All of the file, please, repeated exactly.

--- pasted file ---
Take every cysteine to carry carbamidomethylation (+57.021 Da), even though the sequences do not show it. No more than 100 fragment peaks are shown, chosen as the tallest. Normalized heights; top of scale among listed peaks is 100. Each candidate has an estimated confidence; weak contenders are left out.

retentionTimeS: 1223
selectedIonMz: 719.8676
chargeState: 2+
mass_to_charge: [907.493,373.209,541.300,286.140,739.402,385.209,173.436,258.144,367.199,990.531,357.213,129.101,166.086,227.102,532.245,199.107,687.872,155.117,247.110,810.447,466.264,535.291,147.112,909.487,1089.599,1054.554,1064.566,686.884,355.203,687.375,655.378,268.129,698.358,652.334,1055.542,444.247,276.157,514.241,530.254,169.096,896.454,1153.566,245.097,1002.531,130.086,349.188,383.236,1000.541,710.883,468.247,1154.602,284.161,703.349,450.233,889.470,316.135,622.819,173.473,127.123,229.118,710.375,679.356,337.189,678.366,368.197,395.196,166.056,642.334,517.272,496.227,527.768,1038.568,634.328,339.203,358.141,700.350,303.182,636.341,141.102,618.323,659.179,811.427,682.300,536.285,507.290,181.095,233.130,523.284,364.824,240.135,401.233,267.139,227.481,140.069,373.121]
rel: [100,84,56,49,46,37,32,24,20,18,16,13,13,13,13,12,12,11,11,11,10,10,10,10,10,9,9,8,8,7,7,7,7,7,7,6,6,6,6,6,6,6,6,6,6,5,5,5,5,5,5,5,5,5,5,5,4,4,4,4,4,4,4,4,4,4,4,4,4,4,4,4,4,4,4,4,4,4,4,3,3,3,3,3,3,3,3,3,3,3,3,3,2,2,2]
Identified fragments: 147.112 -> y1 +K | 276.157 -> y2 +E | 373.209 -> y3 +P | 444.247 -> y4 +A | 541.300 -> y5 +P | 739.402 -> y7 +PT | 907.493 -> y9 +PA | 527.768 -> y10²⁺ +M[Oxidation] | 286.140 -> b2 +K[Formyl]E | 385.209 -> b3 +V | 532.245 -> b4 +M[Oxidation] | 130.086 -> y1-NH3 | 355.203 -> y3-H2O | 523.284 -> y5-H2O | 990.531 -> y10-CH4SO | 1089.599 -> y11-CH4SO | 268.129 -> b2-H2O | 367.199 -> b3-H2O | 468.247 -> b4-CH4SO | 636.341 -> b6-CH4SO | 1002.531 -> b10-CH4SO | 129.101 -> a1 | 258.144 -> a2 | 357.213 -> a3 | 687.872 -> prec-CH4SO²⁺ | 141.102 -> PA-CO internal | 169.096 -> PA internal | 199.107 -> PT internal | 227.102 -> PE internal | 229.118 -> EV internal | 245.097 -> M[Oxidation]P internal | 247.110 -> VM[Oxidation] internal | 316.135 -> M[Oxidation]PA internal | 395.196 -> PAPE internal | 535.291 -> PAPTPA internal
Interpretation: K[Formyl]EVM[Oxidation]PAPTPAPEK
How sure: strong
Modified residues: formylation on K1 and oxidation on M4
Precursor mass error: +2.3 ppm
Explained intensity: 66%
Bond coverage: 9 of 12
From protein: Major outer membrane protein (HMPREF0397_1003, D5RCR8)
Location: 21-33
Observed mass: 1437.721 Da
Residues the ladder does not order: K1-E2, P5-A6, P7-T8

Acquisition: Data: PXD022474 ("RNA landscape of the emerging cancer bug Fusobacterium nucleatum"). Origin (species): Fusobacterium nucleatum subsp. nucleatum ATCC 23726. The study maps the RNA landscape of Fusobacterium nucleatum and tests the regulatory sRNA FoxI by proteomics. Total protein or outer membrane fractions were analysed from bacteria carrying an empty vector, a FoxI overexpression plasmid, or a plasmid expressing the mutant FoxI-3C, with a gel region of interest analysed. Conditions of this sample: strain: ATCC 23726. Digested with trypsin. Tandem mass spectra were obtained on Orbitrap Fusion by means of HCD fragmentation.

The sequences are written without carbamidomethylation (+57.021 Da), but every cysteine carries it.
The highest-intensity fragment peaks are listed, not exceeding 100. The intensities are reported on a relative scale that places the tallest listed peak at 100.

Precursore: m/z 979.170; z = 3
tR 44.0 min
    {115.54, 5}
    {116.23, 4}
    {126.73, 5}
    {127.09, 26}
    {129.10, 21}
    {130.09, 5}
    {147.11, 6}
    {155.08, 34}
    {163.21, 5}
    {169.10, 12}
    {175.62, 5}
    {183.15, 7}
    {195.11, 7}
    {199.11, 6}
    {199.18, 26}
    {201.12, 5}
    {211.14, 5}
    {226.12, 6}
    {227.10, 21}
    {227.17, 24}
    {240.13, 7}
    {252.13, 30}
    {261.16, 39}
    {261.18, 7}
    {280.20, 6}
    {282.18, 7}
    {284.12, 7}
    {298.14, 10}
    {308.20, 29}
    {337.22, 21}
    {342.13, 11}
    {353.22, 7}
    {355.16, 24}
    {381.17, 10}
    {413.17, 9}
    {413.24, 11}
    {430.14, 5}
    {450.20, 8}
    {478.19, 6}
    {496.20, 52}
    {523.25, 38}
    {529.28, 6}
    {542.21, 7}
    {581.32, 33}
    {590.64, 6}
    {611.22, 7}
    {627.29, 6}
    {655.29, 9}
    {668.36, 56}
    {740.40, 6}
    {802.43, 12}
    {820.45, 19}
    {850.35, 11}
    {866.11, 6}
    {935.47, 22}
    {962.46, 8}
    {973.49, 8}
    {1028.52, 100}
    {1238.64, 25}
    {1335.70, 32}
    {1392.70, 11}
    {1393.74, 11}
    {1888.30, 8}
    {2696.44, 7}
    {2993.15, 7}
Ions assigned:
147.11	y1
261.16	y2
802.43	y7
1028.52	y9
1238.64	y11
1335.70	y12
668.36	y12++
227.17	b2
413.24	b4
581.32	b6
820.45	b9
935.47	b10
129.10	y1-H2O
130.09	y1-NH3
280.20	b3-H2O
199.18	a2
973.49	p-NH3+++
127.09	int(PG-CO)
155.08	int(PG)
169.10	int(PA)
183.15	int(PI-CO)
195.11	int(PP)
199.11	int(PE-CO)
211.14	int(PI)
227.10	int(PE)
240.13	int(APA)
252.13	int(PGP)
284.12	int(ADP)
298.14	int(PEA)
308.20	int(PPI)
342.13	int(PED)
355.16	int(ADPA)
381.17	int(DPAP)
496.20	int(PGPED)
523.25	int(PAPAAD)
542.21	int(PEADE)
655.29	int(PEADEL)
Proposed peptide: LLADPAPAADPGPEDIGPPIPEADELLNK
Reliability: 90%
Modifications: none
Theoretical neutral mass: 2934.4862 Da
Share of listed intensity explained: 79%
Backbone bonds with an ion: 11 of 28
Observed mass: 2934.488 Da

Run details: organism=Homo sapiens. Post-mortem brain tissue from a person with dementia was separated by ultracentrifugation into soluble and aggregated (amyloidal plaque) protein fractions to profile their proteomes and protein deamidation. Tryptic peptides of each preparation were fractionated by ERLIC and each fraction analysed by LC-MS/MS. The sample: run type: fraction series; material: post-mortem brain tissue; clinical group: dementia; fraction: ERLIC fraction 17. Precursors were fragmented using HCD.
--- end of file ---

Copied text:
Take every cysteine to carry carbamidomethylation (+57.021 Da), even though the sequences do not show it. No more than 100 fragment peaks are shown, chosen as the tallest. Normalized heights; top of scale among listed peaks is 100. Each candidate has an estimated confidence; weak contenders are left out.

retentionTimeS: 1223
selectedIonMz: 719.8676
chargeState: 2+
mass_to_charge: [907.493,373.209,541.300,286.140,739.402,385.209,173.436,258.144,367.199,990.531,357.213,129.101,166.086,227.102,532.245,199.107,687.872,155.117,247.110,810.447,466.264,535.291,147.112,909.487,1089.599,1054.554,1064.566,686.884,355.203,687.375,655.378,268.129,698.358,652.334,1055.542,444.247,276.157,514.241,530.254,169.096,896.454,1153.566,245.097,1002.531,130.086,349.188,383.236,1000.541,710.883,468.247,1154.602,284.161,703.349,450.233,889.470,316.135,622.819,173.473,127.123,229.118,710.375,679.356,337.189,678.366,368.197,395.196,166.056,642.334,517.272,496.227,527.768,1038.568,634.328,339.203,358.141,700.350,303.182,636.341,141.102,618.323,659.179,811.427,682.300,536.285,507.290,181.095,233.130,523.284,364.824,240.135,401.233,267.139,227.481,140.069,373.121]
rel: [100,84,56,49,46,37,32,24,20,18,16,13,13,13,13,12,12,11,11,11,10,10,10,10,10,9,9,8,8,7,7,7,7,7,7,6,6,6,6,6,6,6,6,6,6,5,5,5,5,5,5,5,5,5,5,5,4,4,4,4,4,4,4,4,4,4,4,4,4,4,4,4,4,4,4,4,4,4,4,3,3,3,3,3,3,3,3,3,3,3,3,3,2,2,2]
Identified fragments: 147.112 -> y1 +K | 276.157 -> y2 +E | 373.209 -> y3 +P | 444.247 -> y4 +A | 541.300 -> y5 +P | 739.402 -> y7 +PT | 907.493 -> y9 +PA | 527.768 -> y10²⁺ +M[Oxidation] | 286.140 -> b2 +K[Formyl]E | 385.209 -> b3 +V | 532.245 -> b4 +M[Oxidation] | 130.086 -> y1-NH3 | 355.203 -> y3-H2O | 523.284 -> y5-H2O | 990.531 -> y10-CH4SO | 1089.599 -> y11-CH4SO | 268.129 -> b2-H2O | 367.199 -> b3-H2O | 468.247 -> b4-CH4SO | 636.341 -> b6-CH4SO | 1002.531 -> b10-CH4SO | 129.101 -> a1 | 258.144 -> a2 | 357.213 -> a3 | 687.872 -> prec-CH4SO²⁺ | 141.102 -> PA-CO internal | 169.096 -> PA internal | 199.107 -> PT internal | 227.102 -> PE internal | 229.118 -> EV internal | 245.097 -> M[Oxidation]P internal | 247.110 -> VM[Oxidation] internal | 316.135 -> M[Oxidation]PA internal | 395.196 -> PAPE internal | 535.291 -> PAPTPA internal
Interpretation: K[Formyl]EVM[Oxidation]PAPTPAPEK
How sure: strong
Modified residues: formylation on K1 and oxidation on M4
Precursor mass error: +2.3 ppm
Explained intensity: 66%
Bond coverage: 9 of 12
From protein: Major outer membrane protein (HMPREF0397_1003, D5RCR8)
Location: 21-33
Observed mass: 1437.721 Da
Residues the ladder does not order: K1-E2, P5-A6, P7-T8

Acquisition: Data: PXD022474 ("RNA landscape of the emerging cancer bug Fusobacterium nucleatum"). Origin (species): Fusobacterium nucleatum subsp. nucleatum ATCC 23726. The study maps the RNA landscape of Fusobacterium nucleatum and tests the regulatory sRNA FoxI by proteomics. Total protein or outer membrane fractions were analysed from bacteria carrying an empty vector, a FoxI overexpression plasmid, or a plasmid expressing the mutant FoxI-3C, with a gel region of interest analysed. Conditions of this sample: strain: ATCC 23726. Digested with trypsin. Tandem mass spectra were obtained on Orbitrap Fusion by means of HCD fragmentation.

The sequences are written without carbamidomethylation (+57.021 Da), but every cysteine carries it.
The highest-intensity fragment peaks are listed, not exceeding 100. The intensities are reported on a relative scale that places the tallest listed peak at 100.

Precursore: m/z 979.170; z = 3
tR 44.0 min
    {115.54, 5}
    {116.23, 4}
    {126.73, 5}
    {127.09, 26}
    {129.10, 21}
    {130.09, 5}
    {147.11, 6}
    {155.08, 34}
    {163.21, 5}
    {169.10, 12}
    {175.62, 5}
    {183.15, 7}
    {195.11, 7}
    {199.11, 6}
    {199.18, 26}
    {201.12, 5}
    {211.14, 5}
    {226.12, 6}
    {227.10, 21}
    {227.17, 24}
    {240.13, 7}
    {252.13, 30}
    {261.16, 39}
    {261.18, 7}
    {280.20, 6}
    {282.18, 7}
    {284.12, 7}
    {298.14, 10}
    {308.20, 29}
    {337.22, 21}
    {342.13, 11}
    {353.22, 7}
    {355.16, 24}
    {381.17, 10}
    {413.17, 9}
    {413.24, 11}
    {430.14, 5}
    {450.20, 8}
    {478.19, 6}
    {496.20, 52}
    {523.25, 38}
    {529.28, 6}
    {542.21, 7}
    {581.32, 33}
    {590.64, 6}
    {611.22, 7}
    {627.29, 6}
    {655.29, 9}
    {668.36, 56}
    {740.40, 6}
    {802.43, 12}
    {820.45, 19}
    {850.35, 11}
    {866.11, 6}
    {935.47, 22}
    {962.46, 8}
    {973.49, 8}
    {1028.52, 100}
    {1238.64, 25}
    {1335.70, 32}
    {1392.70, 11}
    {1393.74, 11}
    {1888.30, 8}
    {2696.44, 7}
    {2993.15, 7}
Ions assigned:
147.11	y1
261.16	y2
802.43	y7
1028.52	y9
1238.64	y11
1335.70	y12
668.36	y12++
227.17	b2
413.24	b4
581.32	b6
820.45	b9
935.47	b10
129.10	y1-H2O
130.09	y1-NH3
280.20	b3-H2O
199.18	a2
973.49	p-NH3+++
127.09	int(PG-CO)
155.08	int(PG)
169.10	int(PA)
183.15	int(PI-CO)
195.11	int(PP)
199.11	int(PE-CO)
211.14	int(PI)
227.10	int(PE)
240.13	int(APA)
252.13	int(PGP)
284.12	int(ADP)
298.14	int(PEA)
308.20	int(PPI)
342.13	int(PED)
355.16	int(ADPA)
381.17	int(DPAP)
496.20	int(PGPED)
523.25	int(PAPAAD)
542.21	int(PEADE)
655.29	int(PEADEL)
Proposed peptide: LLADPAPAADPGPEDIGPPIPEADELLNK
Reliability: 90%
Modifications: none
Theoretical neutral mass: 2934.4862 Da
Share of listed intensity explained: 79%
Backbone bonds with an ion: 11 of 28
Observed mass: 2934.488 Da

Run details: organism=Homo sapiens. Post-mortem brain tissue from a person with dementia was separated by ultracentrifugation into soluble and aggregated (amyloidal plaque) protein fractions to profile their proteomes and protein deamidation. Tryptic peptides of each preparation were fractionated by ERLIC and each fraction analysed by LC-MS/MS. The sample: run type: fraction series; material: post-mortem brain tissue; clinical group: dementia; fraction: ERLIC fraction 17. Precursors were fragmented using HCD.